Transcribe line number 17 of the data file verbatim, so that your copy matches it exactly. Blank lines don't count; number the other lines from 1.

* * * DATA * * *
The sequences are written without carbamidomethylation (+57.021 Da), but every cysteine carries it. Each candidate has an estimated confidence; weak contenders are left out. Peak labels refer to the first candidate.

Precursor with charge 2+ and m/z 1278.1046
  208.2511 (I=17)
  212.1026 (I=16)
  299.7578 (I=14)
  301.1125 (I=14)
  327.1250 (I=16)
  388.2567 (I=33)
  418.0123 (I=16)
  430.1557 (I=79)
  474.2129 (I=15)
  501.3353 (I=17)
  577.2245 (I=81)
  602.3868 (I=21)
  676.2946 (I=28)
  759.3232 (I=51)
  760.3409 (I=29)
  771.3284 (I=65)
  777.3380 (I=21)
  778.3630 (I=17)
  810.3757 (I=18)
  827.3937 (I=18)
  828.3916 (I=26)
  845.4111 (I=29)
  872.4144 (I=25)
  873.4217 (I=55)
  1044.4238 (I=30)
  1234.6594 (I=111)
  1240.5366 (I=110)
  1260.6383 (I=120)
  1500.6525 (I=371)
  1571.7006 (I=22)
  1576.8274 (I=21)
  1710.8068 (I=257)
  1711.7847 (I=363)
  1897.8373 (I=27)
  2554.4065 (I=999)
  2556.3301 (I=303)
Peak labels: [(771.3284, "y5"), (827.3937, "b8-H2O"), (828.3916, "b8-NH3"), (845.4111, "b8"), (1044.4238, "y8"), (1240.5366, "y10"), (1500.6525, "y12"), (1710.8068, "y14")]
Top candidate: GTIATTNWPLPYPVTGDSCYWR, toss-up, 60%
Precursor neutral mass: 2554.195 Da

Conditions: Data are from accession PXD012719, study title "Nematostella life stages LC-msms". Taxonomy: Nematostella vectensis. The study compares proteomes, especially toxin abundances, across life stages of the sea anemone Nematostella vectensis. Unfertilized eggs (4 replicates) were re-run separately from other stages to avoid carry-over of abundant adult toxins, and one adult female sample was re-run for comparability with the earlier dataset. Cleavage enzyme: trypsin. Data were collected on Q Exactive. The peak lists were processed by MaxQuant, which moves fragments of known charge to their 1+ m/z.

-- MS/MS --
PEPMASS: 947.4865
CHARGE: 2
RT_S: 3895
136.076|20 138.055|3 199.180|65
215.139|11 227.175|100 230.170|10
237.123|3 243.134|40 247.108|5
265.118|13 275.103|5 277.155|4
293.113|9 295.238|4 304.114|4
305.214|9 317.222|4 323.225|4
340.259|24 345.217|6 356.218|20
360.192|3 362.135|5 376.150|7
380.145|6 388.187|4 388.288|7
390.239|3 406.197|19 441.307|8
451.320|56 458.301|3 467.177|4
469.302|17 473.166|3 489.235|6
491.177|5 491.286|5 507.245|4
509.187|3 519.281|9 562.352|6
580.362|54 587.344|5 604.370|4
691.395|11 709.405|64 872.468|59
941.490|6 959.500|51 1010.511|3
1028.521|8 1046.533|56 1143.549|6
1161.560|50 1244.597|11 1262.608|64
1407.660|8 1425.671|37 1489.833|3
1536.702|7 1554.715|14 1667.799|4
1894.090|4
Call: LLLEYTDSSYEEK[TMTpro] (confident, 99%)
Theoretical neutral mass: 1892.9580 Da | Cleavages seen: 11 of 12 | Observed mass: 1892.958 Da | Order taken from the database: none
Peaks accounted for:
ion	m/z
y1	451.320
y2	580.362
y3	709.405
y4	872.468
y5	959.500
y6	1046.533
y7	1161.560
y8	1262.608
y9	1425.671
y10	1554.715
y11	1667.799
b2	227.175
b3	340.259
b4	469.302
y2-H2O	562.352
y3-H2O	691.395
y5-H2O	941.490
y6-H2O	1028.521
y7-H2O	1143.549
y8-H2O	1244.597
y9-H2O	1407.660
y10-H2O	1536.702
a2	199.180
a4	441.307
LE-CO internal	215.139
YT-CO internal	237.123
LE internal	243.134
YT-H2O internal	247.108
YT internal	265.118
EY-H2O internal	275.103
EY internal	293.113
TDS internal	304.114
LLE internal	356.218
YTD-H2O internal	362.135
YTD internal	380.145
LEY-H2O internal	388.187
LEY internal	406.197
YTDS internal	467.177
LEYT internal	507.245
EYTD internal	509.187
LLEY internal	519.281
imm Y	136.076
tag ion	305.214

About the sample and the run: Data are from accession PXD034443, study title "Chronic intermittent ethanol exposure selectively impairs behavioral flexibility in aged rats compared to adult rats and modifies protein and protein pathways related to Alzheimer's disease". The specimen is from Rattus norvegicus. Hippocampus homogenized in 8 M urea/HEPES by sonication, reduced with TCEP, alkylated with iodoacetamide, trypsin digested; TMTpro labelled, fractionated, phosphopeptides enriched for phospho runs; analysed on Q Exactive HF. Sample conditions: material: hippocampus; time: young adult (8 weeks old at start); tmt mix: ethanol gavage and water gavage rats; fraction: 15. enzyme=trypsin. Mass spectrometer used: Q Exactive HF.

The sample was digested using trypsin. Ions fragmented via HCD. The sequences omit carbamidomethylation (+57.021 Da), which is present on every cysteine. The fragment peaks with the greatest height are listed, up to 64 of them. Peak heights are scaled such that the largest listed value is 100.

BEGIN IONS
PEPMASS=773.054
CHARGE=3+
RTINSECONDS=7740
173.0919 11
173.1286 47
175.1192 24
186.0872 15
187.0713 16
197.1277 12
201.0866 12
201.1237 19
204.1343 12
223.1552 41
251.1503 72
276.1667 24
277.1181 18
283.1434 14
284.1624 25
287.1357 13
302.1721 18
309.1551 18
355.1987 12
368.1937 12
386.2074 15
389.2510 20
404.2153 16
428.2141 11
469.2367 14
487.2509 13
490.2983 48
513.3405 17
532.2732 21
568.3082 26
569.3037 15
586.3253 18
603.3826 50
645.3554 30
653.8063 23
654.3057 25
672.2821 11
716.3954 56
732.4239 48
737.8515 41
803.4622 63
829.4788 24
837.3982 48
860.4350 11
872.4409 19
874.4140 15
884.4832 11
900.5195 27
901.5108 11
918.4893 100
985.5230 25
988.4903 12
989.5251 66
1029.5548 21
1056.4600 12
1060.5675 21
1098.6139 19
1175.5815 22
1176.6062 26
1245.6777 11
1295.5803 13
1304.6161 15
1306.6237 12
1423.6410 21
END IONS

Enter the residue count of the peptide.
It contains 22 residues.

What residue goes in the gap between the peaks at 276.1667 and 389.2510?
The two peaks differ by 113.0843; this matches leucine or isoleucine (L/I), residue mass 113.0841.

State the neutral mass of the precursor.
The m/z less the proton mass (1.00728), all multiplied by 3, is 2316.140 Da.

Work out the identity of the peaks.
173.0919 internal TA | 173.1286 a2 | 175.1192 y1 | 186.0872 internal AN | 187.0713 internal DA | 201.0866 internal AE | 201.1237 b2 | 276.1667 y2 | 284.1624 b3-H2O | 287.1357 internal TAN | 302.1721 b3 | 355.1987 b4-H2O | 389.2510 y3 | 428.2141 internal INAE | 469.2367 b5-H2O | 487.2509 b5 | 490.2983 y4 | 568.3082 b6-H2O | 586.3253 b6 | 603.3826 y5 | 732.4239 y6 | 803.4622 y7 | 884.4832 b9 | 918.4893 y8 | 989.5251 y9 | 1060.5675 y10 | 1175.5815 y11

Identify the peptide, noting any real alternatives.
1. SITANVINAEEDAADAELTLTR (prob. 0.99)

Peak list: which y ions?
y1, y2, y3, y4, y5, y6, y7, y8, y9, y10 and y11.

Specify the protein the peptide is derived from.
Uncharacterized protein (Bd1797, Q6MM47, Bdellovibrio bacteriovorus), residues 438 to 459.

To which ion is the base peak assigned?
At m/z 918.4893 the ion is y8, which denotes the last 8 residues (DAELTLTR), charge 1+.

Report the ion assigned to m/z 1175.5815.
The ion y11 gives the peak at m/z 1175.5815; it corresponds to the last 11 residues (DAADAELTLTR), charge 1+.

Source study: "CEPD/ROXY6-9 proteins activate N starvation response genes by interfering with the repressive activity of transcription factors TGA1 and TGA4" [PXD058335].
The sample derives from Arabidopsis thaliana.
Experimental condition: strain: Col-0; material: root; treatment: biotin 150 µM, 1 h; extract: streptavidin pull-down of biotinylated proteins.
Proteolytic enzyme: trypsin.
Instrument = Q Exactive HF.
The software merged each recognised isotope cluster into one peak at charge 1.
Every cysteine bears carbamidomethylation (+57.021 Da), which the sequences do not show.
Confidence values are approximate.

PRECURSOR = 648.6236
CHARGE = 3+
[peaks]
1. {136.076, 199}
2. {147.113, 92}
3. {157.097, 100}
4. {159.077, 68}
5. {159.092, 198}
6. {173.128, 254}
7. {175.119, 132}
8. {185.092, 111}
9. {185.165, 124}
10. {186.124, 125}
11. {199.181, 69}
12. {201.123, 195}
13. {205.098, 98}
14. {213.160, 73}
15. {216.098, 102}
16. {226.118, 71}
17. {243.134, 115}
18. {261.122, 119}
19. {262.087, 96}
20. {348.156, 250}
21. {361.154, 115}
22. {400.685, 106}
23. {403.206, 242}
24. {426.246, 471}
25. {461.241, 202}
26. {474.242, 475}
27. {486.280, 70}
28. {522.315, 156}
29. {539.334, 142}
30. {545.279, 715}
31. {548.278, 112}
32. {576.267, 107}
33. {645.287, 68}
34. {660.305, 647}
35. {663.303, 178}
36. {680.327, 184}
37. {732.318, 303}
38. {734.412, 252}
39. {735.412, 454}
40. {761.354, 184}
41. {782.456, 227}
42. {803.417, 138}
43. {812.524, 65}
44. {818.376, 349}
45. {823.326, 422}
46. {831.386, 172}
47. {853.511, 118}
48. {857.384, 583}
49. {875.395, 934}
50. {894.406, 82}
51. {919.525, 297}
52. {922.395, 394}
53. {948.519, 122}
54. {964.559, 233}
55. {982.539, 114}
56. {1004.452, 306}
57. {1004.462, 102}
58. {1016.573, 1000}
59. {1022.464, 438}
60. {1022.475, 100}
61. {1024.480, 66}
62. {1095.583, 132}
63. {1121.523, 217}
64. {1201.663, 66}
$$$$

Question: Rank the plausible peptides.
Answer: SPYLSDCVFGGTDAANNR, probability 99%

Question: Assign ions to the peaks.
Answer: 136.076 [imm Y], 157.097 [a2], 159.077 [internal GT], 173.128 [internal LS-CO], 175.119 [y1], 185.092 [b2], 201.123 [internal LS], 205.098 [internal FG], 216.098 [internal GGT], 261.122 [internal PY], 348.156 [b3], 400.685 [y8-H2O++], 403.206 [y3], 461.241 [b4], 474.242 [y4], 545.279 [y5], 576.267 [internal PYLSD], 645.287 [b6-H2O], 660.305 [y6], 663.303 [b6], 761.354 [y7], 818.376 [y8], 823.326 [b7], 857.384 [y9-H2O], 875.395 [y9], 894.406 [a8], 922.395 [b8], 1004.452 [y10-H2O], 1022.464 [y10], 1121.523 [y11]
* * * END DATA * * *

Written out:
  760.3409 (I=29)